“Today we are taking the big step towards a Netherlands where no pet has to suffer from his or her appearance,” the country’s Minister of Culture, Nature and Food Quality, Piet Adema, said in a statement.
The Minister said he is looking to ban the ownership of designer breeds as well as photos of them in advertising and on social media.
New Eurostat data shows that solar, wind and other ‘green’ sources contributed 21.8 per cent to the EU’s total energy consumption.
Although this was a 0.3 per cent drop on 2020, the report shows that Europe’s energy infrastructure is still heading in the right direction, spurred on by recent global events.
Last month, the International Energy Agency revealed that the world is set to add as much renewable power in the next five years as it did in the last 20.
New research has named three small interventions that could trigger a cascade of decarbonisation and may be the fastest way to drive global action.
These positive tipping points could have a snowball effect in a good way, drastically cutting carbon emissions in some of the world’s most polluting sectors and giving us "plausible grounds" for hope.
Paris commuters took advantage of the capital's newly expanded network of bicycle lanes to bypass public transport disruptions resulting from a nationwide strike.
Bike lane traffic has often surged during recent strikes. The last Paris metro strike on 10 November boosted bike lane usage by 80 per cent from average daily use that month.
In a bid to make Paris a 'cycling city' and move towards carbon neutrality, Socialist Mayor Anne Hidalgo has invested more than €150 million into new bike infrastructure in recent years.
The French Parliament has voted in favour of banning deep-sea mining in its waters, in an emphatic move against the controversial practice.
Deep-sea mining would see heavy machinery being used on the ocean floor to suck up small rocks containing rare metals. Though it’s still at an exploratory stage, companies are very interested in the cobalt, nickel and manganese which could be extracted for car batteries.
But scientists are concerned about the potentially devastating impact on marine ecosystems. As well as the climate, given the vast amounts of CO2 stored at these depths.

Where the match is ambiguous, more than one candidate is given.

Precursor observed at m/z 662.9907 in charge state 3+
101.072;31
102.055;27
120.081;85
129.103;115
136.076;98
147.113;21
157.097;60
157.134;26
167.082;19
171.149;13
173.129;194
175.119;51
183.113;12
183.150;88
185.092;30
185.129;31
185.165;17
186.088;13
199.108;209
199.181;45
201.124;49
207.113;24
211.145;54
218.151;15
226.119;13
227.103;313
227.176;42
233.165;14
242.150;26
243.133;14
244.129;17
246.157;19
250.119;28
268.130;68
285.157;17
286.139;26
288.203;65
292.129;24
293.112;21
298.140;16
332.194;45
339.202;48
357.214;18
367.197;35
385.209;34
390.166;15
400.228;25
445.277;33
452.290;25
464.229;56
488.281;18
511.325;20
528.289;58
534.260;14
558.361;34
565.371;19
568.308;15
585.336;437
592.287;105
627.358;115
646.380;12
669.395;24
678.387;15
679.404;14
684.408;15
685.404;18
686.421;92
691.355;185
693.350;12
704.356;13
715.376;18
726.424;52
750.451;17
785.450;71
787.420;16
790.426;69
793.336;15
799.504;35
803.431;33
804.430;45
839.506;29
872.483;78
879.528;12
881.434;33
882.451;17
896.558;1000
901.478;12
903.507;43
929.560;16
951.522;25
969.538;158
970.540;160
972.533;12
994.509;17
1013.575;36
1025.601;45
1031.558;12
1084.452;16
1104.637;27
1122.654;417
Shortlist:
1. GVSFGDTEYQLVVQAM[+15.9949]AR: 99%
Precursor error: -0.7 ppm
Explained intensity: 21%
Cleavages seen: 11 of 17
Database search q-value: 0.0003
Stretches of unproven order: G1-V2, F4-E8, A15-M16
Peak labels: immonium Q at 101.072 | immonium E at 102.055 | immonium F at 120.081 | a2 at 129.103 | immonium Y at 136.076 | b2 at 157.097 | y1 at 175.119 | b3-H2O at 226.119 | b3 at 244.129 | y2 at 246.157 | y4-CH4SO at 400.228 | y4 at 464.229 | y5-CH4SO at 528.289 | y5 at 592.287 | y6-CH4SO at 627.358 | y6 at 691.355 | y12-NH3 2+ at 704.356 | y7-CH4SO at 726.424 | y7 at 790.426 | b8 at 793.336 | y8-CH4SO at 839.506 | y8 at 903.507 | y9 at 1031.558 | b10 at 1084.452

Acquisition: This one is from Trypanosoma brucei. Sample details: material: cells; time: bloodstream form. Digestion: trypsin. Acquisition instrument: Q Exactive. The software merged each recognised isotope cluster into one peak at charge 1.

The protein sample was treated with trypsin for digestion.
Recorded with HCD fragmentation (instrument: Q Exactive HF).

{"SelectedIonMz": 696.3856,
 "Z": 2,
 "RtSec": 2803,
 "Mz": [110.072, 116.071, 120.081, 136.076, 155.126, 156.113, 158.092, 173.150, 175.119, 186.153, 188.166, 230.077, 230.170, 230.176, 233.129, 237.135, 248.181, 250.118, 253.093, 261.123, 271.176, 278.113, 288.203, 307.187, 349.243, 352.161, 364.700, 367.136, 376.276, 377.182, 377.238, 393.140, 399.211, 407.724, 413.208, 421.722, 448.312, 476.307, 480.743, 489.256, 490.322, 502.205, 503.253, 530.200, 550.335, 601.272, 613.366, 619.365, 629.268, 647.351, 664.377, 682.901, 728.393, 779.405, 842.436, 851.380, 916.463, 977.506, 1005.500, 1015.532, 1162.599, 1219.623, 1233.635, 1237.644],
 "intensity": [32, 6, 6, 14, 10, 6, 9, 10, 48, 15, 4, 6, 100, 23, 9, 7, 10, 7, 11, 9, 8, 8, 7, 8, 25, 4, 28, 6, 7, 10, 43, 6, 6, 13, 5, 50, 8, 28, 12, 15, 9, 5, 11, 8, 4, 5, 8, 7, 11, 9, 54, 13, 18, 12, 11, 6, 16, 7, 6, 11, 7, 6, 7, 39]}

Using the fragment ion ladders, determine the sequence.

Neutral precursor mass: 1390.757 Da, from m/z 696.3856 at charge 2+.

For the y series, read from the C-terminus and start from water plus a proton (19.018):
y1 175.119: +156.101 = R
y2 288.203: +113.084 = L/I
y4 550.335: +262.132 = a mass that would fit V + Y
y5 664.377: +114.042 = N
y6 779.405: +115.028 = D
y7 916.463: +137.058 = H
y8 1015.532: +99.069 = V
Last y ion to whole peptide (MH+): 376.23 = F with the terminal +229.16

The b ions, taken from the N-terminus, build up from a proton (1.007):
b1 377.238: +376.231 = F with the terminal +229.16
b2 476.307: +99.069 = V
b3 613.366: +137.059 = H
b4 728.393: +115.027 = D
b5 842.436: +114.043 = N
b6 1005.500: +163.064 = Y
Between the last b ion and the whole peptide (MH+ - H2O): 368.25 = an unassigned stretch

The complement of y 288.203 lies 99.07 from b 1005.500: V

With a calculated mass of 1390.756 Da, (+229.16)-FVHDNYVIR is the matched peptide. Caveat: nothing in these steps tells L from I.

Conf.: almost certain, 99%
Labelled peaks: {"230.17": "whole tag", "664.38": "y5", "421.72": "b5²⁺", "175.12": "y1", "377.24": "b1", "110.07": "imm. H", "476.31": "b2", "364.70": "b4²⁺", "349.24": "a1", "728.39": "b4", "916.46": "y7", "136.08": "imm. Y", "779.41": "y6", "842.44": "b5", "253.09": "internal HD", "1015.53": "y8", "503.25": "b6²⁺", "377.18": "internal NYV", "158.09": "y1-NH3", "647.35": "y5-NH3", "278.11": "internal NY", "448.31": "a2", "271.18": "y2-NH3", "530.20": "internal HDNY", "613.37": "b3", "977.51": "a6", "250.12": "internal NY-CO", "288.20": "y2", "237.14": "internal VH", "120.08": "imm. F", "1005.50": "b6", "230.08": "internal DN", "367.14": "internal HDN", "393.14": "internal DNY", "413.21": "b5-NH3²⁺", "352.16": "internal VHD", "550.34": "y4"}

Nicholas Thierry, the Green MP who tabled the motion, welcomed the vote as a “victory for the seabed and environmentalists.”
Edinburgh has become the first European capital to endorse a plant-based diet to tackle the climate emergency.
The city council has signed on to the Plant Based Treaty, an initiative which aims to reduce greenhouse gas emissions from animal agriculture.
The treaty could eventually see the council introduce some carbon labelling on menus and transition to more plant based meals in schools and council buildings.
Visiting green spaces can dramatically lower mental health drug use, research has found.
Dropping into a park, community garden or other urban green space between three and four times a week can cut people’s chances of taking medication for anxiety or depression by a third.
The positive impact - documented by researchers at the Finnish Institute for Health and Welfare - also extends to physical health. Visiting green spaces reduces the chances of a city resident having to take asthma or high blood pressure medication by a third and a quarter, respectively.
A draft European Union law will require companies to back up green claims with evidence.
The proposal will clamp down on companies promoting their products as 'climate neutral' or 'containing recycled materials' if such labels are not substantiated. It aims to fight misleading environmental advertisements.
"By fighting greenwashing, the proposal will ensure a level playing field for businesses when marketing their greenness," the draft document states.
Soaring demand for home solar power systems in Germany could boost revenues at Solarwatt by more than 50 per cent this year to €500 million.
By installing solar panels, batteries and heat pumps, homeowners are seeking to cut their energy bills after huge price hikes last year when Russia cut fossil fuel exports to the West.
"We are a life-long supplier to people who want to become self-reliant on renewable energy," says solarwatt chief executive Detlef Neuhaus. The company should reach profitability this year.
Finland’s wind power capacity increased by 75 per cent last year, according to the Finnish Wind Energy Association (FWPA).